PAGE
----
| by Race Hochdorf |
Below you will find my interview with Yasmine Mohammed. Yasmine first came to my attention when I saw that many of the same people who had liked my Facebook page had also liked hers. Curious, I contacted Yasmine and heard her harrowing life story and thought that the opportunity to share her account with our shared readership was too good to pass up. Yasmine was incredibly kind to agree to the interview (conducted via email), and below was our exchange.
Race Hochdorf: I first became aware of your work when I noticed that a lot of the fans on my Facebook page were also fans of your Facebook page. But for those readers of mine who may not know about you, tell us about your past and how it ultimately led you to leave Islam and become an activist.
Yasmine Mohammed: I grew up in a strict conservative Salafi family. I was put in hijab at nine and in niqab ten years after that. I was forced into a marriage with an Al Qaeda operative. I had a baby with him. I escaped with my daughter, my high school education, and a niqab on my face. I had nothing but the strong desire to break the cycle and protect my daughter from living the life that I had lived. I started university, and while I was there, I took a History of Religions course, and that’s when it all started to unravel. I realized that the Qur’an was nothing more than a book full of plagiarized stories, it was not this divine thing written by some supreme deity. It deserves no more respect and reverence than “The Cat in the Hat”. Actually, “The Cat in the Hat” deserves more, because at least it was Dr. Suess’ original work.
RC: You mention that you were forced to marry a member of Al Qaeda, and on your website you say that this particular one was bailed out of a prison once by Osama Bin Laden himself. Can you give us an idea of what day-to-day life is like being married to an Al Qaeda fighter, especially as a teenager?
YM: It’s been almost twenty years since I escaped, and that question instantly put a knot in my stomach and filled my eyes with tears. I don’t know how to accurately describe this to you. I suppose the best analogy I can think of is suffocation. Have you ever had that moment of panic because you swallowed something the wrong way and now you’re coughing and you can’t catch your breath? Expand that moment into years. That’s probably the best way I can explain it.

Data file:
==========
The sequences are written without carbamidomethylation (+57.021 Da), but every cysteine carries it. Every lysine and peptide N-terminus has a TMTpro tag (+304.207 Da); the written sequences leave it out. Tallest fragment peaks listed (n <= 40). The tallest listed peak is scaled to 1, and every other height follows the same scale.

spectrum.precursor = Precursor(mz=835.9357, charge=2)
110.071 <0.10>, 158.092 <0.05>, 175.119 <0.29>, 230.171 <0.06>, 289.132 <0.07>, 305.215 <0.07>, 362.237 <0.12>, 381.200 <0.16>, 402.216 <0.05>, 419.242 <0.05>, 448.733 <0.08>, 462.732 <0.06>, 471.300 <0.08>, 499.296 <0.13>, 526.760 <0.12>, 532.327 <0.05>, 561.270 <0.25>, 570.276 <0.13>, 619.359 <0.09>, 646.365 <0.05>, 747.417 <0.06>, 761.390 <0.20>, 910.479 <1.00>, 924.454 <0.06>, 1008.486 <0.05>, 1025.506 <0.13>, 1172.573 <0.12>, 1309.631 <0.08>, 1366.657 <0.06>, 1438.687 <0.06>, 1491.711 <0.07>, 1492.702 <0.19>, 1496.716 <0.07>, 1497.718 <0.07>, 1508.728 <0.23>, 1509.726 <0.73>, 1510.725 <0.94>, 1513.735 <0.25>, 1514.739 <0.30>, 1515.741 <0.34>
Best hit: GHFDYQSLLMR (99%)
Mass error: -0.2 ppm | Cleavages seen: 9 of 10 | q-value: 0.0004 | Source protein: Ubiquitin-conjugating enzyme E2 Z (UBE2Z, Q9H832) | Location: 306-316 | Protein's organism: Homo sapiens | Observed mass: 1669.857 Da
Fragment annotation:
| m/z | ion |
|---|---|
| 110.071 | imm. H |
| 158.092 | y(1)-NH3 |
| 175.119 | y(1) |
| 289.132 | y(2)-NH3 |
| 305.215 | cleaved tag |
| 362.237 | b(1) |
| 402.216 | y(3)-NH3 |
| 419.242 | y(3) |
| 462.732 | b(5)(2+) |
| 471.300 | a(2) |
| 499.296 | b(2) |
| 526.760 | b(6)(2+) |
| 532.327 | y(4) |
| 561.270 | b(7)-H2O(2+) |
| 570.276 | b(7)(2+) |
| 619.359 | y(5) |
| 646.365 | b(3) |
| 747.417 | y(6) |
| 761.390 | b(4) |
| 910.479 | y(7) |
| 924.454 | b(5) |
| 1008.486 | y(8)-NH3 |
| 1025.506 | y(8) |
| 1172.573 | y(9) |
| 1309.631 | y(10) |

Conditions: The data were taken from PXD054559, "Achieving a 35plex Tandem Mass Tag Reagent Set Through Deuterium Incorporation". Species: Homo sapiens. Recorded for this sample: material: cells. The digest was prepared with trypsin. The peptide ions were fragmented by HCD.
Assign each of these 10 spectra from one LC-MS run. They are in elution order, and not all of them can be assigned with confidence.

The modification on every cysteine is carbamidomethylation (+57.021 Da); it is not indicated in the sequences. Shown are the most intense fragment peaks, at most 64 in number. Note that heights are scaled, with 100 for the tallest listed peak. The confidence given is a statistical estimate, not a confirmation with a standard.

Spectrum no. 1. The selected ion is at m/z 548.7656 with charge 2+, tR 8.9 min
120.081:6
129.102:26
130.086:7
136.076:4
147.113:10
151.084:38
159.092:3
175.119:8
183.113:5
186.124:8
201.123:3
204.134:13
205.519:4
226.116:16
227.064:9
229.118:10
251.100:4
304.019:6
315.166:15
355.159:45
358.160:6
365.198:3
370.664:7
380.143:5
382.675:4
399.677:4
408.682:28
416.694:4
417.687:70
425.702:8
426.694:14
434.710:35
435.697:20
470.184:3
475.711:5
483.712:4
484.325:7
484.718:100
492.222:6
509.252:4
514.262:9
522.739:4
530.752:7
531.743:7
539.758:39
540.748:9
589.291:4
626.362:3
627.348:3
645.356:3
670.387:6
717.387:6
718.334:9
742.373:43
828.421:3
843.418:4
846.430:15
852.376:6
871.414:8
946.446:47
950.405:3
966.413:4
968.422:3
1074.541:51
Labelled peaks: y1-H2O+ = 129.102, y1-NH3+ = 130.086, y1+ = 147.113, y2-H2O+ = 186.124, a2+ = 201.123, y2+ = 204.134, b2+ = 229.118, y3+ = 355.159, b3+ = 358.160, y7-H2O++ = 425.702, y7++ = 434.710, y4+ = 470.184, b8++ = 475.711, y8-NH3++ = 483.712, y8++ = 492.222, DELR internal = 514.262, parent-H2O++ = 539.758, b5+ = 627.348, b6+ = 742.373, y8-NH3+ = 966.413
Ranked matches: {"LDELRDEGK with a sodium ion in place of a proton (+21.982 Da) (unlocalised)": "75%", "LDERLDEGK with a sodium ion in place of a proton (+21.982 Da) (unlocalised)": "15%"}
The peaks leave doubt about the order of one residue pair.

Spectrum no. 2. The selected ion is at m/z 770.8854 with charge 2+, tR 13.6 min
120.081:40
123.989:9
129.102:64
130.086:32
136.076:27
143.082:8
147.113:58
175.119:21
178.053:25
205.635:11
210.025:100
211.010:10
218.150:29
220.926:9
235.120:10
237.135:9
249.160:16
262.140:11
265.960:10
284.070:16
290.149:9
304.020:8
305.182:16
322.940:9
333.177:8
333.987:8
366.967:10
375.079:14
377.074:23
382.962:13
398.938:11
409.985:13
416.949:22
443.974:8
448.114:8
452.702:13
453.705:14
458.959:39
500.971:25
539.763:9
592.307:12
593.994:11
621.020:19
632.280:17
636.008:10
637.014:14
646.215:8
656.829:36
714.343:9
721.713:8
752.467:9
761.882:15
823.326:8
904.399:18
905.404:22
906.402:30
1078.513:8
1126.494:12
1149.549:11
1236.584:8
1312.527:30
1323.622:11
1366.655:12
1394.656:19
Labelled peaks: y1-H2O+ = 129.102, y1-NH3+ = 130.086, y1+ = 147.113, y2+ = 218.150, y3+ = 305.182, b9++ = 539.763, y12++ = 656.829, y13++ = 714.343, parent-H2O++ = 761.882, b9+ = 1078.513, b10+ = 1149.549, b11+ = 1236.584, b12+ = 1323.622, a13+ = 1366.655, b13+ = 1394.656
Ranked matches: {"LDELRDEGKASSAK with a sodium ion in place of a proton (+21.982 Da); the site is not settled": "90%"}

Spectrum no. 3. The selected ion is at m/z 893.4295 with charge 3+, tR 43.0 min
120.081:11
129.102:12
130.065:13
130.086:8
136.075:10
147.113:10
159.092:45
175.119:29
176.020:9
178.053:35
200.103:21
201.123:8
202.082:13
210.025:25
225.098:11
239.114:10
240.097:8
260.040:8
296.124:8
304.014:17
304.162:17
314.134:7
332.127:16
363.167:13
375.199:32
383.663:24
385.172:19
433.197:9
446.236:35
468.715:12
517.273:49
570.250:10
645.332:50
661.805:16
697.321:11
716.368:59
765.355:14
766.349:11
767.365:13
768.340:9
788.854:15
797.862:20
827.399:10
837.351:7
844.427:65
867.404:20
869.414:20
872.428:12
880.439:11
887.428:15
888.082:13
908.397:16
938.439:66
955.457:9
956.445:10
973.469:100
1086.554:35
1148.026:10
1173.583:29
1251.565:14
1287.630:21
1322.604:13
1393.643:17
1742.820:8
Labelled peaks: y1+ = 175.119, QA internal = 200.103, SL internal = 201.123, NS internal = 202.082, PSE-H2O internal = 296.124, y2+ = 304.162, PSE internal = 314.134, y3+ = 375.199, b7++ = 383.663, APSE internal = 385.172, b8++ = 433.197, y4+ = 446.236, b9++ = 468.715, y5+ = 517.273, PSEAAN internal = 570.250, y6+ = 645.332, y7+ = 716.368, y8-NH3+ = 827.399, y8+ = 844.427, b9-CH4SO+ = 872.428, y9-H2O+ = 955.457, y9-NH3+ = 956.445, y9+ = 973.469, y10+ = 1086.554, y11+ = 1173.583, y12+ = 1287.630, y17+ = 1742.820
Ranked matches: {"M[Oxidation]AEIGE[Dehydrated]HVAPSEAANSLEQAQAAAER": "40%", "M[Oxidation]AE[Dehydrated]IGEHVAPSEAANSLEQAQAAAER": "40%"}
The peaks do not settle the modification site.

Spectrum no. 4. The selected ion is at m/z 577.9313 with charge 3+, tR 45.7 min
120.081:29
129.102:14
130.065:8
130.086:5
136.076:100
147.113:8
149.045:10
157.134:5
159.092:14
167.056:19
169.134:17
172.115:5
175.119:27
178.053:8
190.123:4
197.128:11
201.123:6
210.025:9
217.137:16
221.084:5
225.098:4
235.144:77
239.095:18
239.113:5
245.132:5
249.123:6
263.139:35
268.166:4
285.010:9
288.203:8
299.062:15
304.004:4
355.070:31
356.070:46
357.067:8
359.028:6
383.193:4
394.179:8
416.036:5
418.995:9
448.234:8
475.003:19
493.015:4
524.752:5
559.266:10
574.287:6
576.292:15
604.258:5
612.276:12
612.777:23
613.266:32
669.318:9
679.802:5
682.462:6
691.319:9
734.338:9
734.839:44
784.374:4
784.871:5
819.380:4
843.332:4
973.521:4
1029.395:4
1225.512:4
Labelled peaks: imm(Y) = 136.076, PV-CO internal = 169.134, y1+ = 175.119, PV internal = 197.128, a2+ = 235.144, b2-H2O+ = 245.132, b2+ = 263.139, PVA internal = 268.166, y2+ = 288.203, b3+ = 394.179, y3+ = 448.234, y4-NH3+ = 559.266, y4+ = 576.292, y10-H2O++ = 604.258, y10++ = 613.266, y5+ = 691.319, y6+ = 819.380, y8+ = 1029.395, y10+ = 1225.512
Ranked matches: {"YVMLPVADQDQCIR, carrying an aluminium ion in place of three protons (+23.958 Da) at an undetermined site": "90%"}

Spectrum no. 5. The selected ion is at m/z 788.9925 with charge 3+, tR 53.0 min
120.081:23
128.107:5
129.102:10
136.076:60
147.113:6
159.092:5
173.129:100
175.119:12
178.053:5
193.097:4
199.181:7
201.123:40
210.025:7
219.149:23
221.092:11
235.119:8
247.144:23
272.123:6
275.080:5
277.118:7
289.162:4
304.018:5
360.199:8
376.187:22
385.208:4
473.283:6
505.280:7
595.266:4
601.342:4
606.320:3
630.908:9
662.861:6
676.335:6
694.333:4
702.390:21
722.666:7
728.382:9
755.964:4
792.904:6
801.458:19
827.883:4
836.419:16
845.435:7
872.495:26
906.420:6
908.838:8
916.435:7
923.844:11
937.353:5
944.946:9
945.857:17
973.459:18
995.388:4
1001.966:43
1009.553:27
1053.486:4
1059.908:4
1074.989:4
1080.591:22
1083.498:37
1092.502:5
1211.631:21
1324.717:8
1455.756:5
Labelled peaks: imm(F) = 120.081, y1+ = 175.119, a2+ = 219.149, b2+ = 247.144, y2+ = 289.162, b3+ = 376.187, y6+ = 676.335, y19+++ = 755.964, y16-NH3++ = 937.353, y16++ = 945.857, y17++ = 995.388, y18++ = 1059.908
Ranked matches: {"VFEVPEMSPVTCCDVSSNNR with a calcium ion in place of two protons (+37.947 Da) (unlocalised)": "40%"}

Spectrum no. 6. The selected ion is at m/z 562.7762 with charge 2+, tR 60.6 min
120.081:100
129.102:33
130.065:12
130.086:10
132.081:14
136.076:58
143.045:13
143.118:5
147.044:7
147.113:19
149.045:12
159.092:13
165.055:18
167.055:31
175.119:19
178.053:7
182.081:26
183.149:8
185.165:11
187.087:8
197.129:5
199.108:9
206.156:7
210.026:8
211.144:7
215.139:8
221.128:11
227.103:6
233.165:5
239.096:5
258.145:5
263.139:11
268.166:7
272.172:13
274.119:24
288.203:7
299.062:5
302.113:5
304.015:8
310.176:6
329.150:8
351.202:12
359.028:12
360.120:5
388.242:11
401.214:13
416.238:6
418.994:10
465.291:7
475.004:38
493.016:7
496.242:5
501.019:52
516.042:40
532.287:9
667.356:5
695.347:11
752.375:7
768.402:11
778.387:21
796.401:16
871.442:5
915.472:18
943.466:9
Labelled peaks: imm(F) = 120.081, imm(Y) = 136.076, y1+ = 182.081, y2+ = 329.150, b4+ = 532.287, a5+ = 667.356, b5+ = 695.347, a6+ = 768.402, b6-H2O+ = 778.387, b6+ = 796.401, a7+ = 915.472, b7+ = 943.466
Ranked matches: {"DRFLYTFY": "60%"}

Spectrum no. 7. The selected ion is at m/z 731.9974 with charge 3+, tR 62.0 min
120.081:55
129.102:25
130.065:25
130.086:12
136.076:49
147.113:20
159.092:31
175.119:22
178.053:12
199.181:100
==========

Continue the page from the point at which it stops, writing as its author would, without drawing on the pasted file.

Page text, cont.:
RC: Can you tell us how you escaped from this husband — this madman — and how you escaped from the world of radical Islam in general? Was there a moment, or multiple moments, where you almost failed in escaping and were almost caught?
YM: Well this is a long story, but I will summarize. My mother lived with us, and one day while he was out, she started profusely bleeding through her nose and coughing up blood simultaneously. I called 911 and I rode the ambulance with her to the hospital. That was the first time, in my entire marriage, that I was out of the house without him by my side.
Within minutes of arriving at the hospital, I was contacted by a CSIS agent. CSIS are like the Canadian CIA. They had been waiting for an opportunity to speak to me, and they finally got a chance. They told me everything. I told my mom hoping she would help me to get away from him, but my mom was not surprised. She already knew. I realized that the only way to get away from him was to divide and conquer… as long as him and my mom were united in keeping me and my daughter imprisoned, I would never be free.
So, I told my mom of how he would tell me that he wanted to move away from her. She was so offended and angry that she moved out. I lived with him and our baby for a while and it was actually much easier than living with my mom, as he would go out all the time, so it was just my baby and I. I wanted to leave, but I didn’t have the courage or a plan. I became complacent.
And that’s when I found out I was pregnant again. I was devastated.
Being a single mom to one baby was hard enough, how would I survive with two? I was SO angry at myself for not leaving when I had the chance. I felt like with a second baby I was doomed. I would just accept my fate. I felt like I had been struggling for air for so long, and in that moment, I gave up. I decided to just stop fighting and let the darkness overtake me.